It was written in 1909 both to commemorate her centenary and to try to raise her profile; as the preface says: 'Literature and music and science have been found this year amazingly prolific in centenary commemorations of their great exemplars... yet the death in 1809 of Anna Seward, who "for many years held a high rank in the annals of British literature," to quote the words of Sir Walter Scott, has generally passed unnoticed.'
The book has been reprinted by Dodo Press this year to mark the 200th anniversary of her death (which is tomorrow), and though the writing style is pretty florid, I've learnt some curious things from it.
Martin doesn't pull his punches; on the subject of Seward's Memoirs Of The Life Of Dr. Darwin he says: '[Her] Memoir she called, "The woman's might in biography". This book... is, nowadays, considered but a poor piece of writing.' Yet many thought her a fine poet; let's not forget that Erasmus Darwin actually nicked her work and passed it off as his own in his poem, the Botanic Garden, an act that Stapleton describes as 'ungallant, to say the least'.
Curiously, Anna's family had several pet names for her, including Nancy and Julia (she was baptised Anne but preferred Anna). Sadly, all of Seward's siblings died in infancy, except one beloved sister, Sarah, who died aged 19, almost on the eve of her marriage to Dr Johnson's son-in-law. There's a monument (pictured here) in Lichfield Cathedral which commemorates Seward, her parents and Sarah. It depicts the poetess mourning her relations while her harp hangs, neglected, on a tree.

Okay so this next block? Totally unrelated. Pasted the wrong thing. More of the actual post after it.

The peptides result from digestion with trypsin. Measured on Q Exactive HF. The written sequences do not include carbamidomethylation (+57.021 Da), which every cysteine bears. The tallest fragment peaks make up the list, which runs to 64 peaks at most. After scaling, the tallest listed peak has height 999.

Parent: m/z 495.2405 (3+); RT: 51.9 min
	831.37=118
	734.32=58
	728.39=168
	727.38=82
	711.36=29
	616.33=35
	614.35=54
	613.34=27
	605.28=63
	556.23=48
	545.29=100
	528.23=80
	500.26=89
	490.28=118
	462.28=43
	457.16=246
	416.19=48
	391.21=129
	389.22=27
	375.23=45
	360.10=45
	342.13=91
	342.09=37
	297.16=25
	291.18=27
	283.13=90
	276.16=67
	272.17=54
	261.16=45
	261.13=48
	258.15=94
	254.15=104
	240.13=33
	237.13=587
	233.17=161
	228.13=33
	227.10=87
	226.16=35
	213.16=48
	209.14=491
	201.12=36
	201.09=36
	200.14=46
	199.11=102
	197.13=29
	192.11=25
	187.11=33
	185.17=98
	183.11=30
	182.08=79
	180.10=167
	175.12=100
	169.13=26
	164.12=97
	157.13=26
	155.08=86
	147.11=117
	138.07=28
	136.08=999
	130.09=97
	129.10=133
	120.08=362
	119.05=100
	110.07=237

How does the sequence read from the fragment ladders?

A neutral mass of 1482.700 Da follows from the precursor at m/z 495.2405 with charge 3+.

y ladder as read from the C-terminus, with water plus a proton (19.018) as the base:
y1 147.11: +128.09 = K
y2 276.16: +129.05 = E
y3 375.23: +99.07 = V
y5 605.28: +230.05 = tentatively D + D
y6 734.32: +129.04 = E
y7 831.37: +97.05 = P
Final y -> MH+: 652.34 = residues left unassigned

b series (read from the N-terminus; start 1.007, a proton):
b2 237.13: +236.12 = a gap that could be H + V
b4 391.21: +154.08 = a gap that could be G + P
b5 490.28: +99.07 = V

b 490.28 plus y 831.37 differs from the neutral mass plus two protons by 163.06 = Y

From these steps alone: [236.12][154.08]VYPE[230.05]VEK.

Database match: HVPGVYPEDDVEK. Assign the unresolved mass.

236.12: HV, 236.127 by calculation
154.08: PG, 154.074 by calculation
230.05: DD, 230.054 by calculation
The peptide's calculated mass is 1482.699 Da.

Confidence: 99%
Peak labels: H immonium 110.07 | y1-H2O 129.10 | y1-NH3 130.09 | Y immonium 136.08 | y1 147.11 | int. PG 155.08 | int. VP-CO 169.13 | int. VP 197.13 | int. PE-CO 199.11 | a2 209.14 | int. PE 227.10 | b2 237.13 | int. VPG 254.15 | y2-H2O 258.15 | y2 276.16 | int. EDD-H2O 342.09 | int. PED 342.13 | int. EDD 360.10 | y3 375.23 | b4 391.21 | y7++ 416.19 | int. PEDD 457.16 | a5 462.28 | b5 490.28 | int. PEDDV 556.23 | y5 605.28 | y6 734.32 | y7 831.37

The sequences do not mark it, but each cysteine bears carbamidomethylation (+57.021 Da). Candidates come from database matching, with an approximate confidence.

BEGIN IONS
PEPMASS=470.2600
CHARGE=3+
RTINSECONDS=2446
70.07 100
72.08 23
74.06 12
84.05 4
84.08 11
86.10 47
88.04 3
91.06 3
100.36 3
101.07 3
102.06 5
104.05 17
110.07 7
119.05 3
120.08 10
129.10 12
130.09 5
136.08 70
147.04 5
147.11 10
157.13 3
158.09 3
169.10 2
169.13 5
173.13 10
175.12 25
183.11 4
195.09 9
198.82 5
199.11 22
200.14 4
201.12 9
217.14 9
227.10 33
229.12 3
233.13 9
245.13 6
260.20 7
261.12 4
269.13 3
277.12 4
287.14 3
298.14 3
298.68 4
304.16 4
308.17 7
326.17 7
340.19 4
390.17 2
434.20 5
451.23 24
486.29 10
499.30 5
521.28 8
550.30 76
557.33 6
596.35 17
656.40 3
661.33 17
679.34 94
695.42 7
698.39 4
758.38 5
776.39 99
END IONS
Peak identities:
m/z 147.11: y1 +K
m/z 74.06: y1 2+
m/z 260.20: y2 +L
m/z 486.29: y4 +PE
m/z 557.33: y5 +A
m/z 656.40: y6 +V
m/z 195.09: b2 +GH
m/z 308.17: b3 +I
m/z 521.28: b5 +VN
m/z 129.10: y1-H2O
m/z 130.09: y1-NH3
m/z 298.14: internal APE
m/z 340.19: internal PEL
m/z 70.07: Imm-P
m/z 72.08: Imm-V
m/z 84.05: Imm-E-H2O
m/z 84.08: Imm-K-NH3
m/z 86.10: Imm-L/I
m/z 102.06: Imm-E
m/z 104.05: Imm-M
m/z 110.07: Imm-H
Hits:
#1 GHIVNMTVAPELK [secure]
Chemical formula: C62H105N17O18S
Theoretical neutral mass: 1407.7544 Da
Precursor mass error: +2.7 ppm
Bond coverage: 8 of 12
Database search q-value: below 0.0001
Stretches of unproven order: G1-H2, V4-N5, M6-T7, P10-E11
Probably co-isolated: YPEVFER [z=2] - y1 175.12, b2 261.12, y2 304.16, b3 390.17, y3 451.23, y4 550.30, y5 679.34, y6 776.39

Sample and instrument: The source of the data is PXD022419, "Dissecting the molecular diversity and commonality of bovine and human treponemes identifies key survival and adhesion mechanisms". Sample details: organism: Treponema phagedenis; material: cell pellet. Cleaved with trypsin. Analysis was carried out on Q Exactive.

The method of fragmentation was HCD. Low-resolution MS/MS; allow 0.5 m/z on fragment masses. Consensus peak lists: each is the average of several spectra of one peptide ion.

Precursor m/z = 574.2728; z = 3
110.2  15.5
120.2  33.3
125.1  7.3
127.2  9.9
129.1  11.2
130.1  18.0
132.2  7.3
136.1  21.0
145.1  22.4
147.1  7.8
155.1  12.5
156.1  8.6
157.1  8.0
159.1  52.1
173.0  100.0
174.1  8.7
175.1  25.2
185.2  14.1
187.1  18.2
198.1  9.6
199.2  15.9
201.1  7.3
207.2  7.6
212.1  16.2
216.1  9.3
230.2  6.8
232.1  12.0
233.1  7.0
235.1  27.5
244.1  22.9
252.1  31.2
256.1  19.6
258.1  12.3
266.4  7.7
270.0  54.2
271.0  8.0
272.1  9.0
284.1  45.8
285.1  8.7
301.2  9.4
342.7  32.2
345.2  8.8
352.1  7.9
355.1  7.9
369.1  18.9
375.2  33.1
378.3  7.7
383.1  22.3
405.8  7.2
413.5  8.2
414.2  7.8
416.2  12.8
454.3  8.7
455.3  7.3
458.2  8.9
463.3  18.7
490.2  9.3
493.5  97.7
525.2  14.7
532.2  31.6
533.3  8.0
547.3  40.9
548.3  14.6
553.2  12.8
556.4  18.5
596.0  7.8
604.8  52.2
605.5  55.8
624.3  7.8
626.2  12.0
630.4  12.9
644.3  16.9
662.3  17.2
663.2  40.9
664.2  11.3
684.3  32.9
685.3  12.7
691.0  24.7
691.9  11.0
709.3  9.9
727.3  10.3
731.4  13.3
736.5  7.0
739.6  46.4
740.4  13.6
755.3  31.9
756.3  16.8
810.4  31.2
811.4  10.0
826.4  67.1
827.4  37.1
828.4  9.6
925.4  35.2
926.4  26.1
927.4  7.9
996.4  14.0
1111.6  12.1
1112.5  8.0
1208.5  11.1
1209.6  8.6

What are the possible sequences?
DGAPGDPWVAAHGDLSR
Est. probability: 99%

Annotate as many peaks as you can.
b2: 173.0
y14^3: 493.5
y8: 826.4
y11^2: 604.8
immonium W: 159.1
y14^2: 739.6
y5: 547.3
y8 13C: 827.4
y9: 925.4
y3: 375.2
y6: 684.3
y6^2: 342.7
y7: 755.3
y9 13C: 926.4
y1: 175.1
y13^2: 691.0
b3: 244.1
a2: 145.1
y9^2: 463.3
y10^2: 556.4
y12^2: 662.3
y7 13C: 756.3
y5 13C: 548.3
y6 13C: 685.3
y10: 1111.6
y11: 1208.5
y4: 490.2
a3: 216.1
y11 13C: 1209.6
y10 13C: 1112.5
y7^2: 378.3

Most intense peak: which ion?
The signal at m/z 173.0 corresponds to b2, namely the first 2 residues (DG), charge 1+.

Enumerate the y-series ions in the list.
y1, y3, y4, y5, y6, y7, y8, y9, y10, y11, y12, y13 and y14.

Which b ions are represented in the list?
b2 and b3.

The epitaph is by Sir Walter Scott:
Amid these Aisles, where once his precepts showed,
The heavenward pathway which in life he trode,
This simple tablet marks a Father’s bier;
And those he loved in life, in death are near.
For him, for them, a daughter bade it rise,
Memorial of domestic charities.
Still would you know why o’er the marble spread,
In female grace the willow droops her head;
Why on her branches, silent and unstrung,
The minstrel harp, is emblematic hung;
What Poet’s voice is smother’d here in dust,
Till waked to join the chorus of the just;
Lo! one brief line an answer sad supplies—
Honour’d, belov’d, and mourn’d, here Seward lies:
Her worth, her warmth of heart, our sorrows say:
Go seek her genius in her living lay.
There's a free e-version of Stapleton Martin's book here.